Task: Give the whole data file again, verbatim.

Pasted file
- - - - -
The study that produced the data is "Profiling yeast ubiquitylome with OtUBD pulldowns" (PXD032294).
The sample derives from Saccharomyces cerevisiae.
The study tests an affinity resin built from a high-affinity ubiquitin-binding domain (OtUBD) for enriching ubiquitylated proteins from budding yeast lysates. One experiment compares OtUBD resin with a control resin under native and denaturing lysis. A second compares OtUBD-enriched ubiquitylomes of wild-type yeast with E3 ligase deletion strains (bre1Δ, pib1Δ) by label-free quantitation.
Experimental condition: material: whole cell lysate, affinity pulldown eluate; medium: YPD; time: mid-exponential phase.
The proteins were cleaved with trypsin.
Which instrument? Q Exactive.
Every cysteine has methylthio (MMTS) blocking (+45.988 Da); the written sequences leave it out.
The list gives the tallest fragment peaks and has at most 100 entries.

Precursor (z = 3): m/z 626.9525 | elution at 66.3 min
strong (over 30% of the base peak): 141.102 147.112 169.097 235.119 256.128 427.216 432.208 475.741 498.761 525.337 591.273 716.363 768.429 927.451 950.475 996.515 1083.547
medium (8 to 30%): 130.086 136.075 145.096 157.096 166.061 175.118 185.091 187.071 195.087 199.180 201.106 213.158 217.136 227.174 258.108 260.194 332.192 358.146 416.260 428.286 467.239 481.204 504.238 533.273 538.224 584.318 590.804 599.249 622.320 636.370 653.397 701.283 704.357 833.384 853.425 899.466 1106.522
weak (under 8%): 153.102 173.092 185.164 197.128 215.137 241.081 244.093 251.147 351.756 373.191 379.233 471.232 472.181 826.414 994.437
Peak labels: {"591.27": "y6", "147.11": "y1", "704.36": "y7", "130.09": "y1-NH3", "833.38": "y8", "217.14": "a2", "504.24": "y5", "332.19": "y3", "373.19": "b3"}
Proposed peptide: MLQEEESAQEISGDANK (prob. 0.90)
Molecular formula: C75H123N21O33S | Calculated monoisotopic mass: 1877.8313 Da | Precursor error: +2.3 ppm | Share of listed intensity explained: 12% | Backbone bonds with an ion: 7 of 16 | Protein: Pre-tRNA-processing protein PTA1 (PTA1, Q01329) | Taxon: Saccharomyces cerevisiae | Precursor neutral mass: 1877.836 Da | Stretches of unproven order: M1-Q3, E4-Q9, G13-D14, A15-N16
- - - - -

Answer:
The study that produced the data is "Profiling yeast ubiquitylome with OtUBD pulldowns" (PXD032294).
The sample derives from Saccharomyces cerevisiae.
The study tests an affinity resin built from a high-affinity ubiquitin-binding domain (OtUBD) for enriching ubiquitylated proteins from budding yeast lysates. One experiment compares OtUBD resin with a control resin under native and denaturing lysis. A second compares OtUBD-enriched ubiquitylomes of wild-type yeast with E3 ligase deletion strains (bre1Δ, pib1Δ) by label-free quantitation.
Experimental condition: material: whole cell lysate, affinity pulldown eluate; medium: YPD; time: mid-exponential phase.
The proteins were cleaved with trypsin.
Which instrument? Q Exactive.
Every cysteine has methylthio (MMTS) blocking (+45.988 Da); the written sequences leave it out.
The list gives the tallest fragment peaks and has at most 100 entries.

Precursor (z = 3): m/z 626.9525 | elution at 66.3 min
strong (over 30% of the base peak): 141.102 147.112 169.097 235.119 256.128 427.216 432.208 475.741 498.761 525.337 591.273 716.363 768.429 927.451 950.475 996.515 1083.547
medium (8 to 30%): 130.086 136.075 145.096 157.096 166.061 175.118 185.091 187.071 195.087 199.180 201.106 213.158 217.136 227.174 258.108 260.194 332.192 358.146 416.260 428.286 467.239 481.204 504.238 533.273 538.224 584.318 590.804 599.249 622.320 636.370 653.397 701.283 704.357 833.384 853.425 899.466 1106.522
weak (under 8%): 153.102 173.092 185.164 197.128 215.137 241.081 244.093 251.147 351.756 373.191 379.233 471.232 472.181 826.414 994.437
Peak labels: {"591.27": "y6", "147.11": "y1", "704.36": "y7", "130.09": "y1-NH3", "833.38": "y8", "217.14": "a2", "504.24": "y5", "332.19": "y3", "373.19": "b3"}
Proposed peptide: MLQEEESAQEISGDANK (prob. 0.90)
Molecular formula: C75H123N21O33S | Calculated monoisotopic mass: 1877.8313 Da | Precursor error: +2.3 ppm | Share of listed intensity explained: 12% | Backbone bonds with an ion: 7 of 16 | Protein: Pre-tRNA-processing protein PTA1 (PTA1, Q01329) | Taxon: Saccharomyces cerevisiae | Precursor neutral mass: 1877.836 Da | Stretches of unproven order: M1-Q3, E4-Q9, G13-D14, A15-N16